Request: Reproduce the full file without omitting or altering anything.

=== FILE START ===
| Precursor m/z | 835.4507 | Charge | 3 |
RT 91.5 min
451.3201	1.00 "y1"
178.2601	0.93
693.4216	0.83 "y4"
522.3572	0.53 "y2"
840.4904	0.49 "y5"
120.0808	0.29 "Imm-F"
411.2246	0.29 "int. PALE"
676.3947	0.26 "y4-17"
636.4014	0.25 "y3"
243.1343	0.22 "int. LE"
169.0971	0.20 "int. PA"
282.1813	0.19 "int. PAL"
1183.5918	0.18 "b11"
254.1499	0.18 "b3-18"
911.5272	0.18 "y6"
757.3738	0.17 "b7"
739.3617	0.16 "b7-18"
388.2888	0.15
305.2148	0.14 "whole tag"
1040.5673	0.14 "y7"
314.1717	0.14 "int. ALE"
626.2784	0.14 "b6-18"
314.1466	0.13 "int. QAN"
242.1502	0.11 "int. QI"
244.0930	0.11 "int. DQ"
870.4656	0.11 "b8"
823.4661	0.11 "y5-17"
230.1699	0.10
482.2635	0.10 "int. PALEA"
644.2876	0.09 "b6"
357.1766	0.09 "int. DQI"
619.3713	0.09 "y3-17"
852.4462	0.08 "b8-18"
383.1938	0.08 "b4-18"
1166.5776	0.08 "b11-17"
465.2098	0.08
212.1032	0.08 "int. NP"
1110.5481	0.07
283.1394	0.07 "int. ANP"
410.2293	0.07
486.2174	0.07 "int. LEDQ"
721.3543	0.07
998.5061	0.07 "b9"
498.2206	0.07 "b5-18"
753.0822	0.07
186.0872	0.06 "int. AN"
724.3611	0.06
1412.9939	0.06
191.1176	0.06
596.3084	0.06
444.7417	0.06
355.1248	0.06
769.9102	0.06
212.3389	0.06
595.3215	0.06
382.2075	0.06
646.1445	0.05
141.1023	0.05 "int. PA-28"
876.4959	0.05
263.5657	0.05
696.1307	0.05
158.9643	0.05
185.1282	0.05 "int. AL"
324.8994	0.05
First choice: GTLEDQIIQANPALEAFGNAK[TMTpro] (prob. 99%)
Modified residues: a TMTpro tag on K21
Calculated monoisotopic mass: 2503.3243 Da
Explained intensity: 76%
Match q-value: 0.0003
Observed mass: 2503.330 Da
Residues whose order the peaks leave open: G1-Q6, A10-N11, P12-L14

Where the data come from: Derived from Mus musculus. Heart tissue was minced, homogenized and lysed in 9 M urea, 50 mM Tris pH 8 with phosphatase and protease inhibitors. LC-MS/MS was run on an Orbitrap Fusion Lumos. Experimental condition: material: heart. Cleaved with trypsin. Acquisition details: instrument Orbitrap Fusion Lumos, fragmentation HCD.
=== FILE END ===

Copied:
| Precursor m/z | 835.4507 | Charge | 3 |
RT 91.5 min
451.3201	1.00 "y1"
178.2601	0.93
693.4216	0.83 "y4"
522.3572	0.53 "y2"
840.4904	0.49 "y5"
120.0808	0.29 "Imm-F"
411.2246	0.29 "int. PALE"
676.3947	0.26 "y4-17"
636.4014	0.25 "y3"
243.1343	0.22 "int. LE"
169.0971	0.20 "int. PA"
282.1813	0.19 "int. PAL"
1183.5918	0.18 "b11"
254.1499	0.18 "b3-18"
911.5272	0.18 "y6"
757.3738	0.17 "b7"
739.3617	0.16 "b7-18"
388.2888	0.15
305.2148	0.14 "whole tag"
1040.5673	0.14 "y7"
314.1717	0.14 "int. ALE"
626.2784	0.14 "b6-18"
314.1466	0.13 "int. QAN"
242.1502	0.11 "int. QI"
244.0930	0.11 "int. DQ"
870.4656	0.11 "b8"
823.4661	0.11 "y5-17"
230.1699	0.10
482.2635	0.10 "int. PALEA"
644.2876	0.09 "b6"
357.1766	0.09 "int. DQI"
619.3713	0.09 "y3-17"
852.4462	0.08 "b8-18"
383.1938	0.08 "b4-18"
1166.5776	0.08 "b11-17"
465.2098	0.08
212.1032	0.08 "int. NP"
1110.5481	0.07
283.1394	0.07 "int. ANP"
410.2293	0.07
486.2174	0.07 "int. LEDQ"
721.3543	0.07
998.5061	0.07 "b9"
498.2206	0.07 "b5-18"
753.0822	0.07
186.0872	0.06 "int. AN"
724.3611	0.06
1412.9939	0.06
191.1176	0.06
596.3084	0.06
444.7417	0.06
355.1248	0.06
769.9102	0.06
212.3389	0.06
595.3215	0.06
382.2075	0.06
646.1445	0.05
141.1023	0.05 "int. PA-28"
876.4959	0.05
263.5657	0.05
696.1307	0.05
158.9643	0.05
185.1282	0.05 "int. AL"
324.8994	0.05
First choice: GTLEDQIIQANPALEAFGNAK[TMTpro] (prob. 99%)
Modified residues: a TMTpro tag on K21
Calculated monoisotopic mass: 2503.3243 Da
Explained intensity: 76%
Match q-value: 0.0003
Observed mass: 2503.330 Da
Residues whose order the peaks leave open: G1-Q6, A10-N11, P12-L14

Where the data come from: Derived from Mus musculus. Heart tissue was minced, homogenized and lysed in 9 M urea, 50 mM Tris pH 8 with phosphatase and protease inhibitors. LC-MS/MS was run on an Orbitrap Fusion Lumos. Experimental condition: material: heart. Cleaved with trypsin. Acquisition details: instrument Orbitrap Fusion Lumos, fragmentation HCD.